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Subject: Prothrombin G20210A Molecular Mutation Assay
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The prothrombin mutation c.20210G>A (20210G>A) in the F2 gene is associated with increased plasma prothrombin levels and an increased risk of venous thrombosis (OMIM# 32790). Heterozygosity for the prothrombin c.20210G>A mutation is associated with an approximately threefold increased risk of venous thrombosis. Homozygosity for this mutation is rare, but the associated risk of venous thrombosis is likely to be higher than the heterozygous risk. Other factors can further increase the risk of thrombosis.
Normal values: negative or no mutations are found.
Prothrombin c.20210G>A testing should be performed in the following cases:
A first venous thrombotic embolism (VTE) before age 50 years
A first unprovoked VTE at any age
A history of recurrent VTE
Venous thrombosis at unusual sites such as the cerebral, mesenteric, portal, or hepatic veins
VTE during pregnancy or the puerperium
VTE associated with the use of oral contraceptives or hormone replacement therapy
A first VTE at any age in an individual with a first-degree family member with a VTE before age 50 years
Women with unexplained fetal loss after 10 weeks of gestation
Prothrombin c.20210G>A testing may be considered in the following cases:
Women with unexplained early-onset severe preeclampsia, placental abruption, or significant intrauterine growth retardation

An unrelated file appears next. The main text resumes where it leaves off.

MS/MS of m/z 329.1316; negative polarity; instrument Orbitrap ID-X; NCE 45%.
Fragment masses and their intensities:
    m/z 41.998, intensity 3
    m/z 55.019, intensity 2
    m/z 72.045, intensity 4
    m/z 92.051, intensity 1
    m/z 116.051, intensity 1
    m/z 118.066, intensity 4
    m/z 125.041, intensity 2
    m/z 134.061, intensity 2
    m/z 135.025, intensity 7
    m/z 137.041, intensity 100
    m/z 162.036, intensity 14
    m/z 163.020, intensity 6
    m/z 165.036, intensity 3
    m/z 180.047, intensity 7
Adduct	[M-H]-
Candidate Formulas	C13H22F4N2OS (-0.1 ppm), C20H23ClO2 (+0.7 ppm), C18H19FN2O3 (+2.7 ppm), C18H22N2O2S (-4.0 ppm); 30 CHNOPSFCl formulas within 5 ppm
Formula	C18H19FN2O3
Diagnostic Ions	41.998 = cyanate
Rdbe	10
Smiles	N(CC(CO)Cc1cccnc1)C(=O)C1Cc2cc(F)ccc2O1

A first VTE related to tamoxifen or other selective estrogen receptor modulators (SERM)
Female smokers younger than 50 years with a myocardial infarction
Individuals older than age 50 years with a first provoked VTE in the absence of malignancy or an intravascular device
Asymptomatic adult family members of probands with one or two known c.20210G>A mutation in the F2 gene, especially those with a strong family history of VTE at a young age
Asymptomatic female family members of probands with known prothrombin thrombophilia who are pregnant or who are considering oral contraception or pregnancy
Women with recurrent unexplained first-trimester loss with or without second- or third-trimester loss
Children with arterial thrombosis
The results of a genetic test may be affected by DNA rearrangements, blood transfusion, bone marrow transplantation, or rare sequence variations.
Genetic causes of thrombosis, other than the prothrombin c.20210G>A mutation, will not be detected.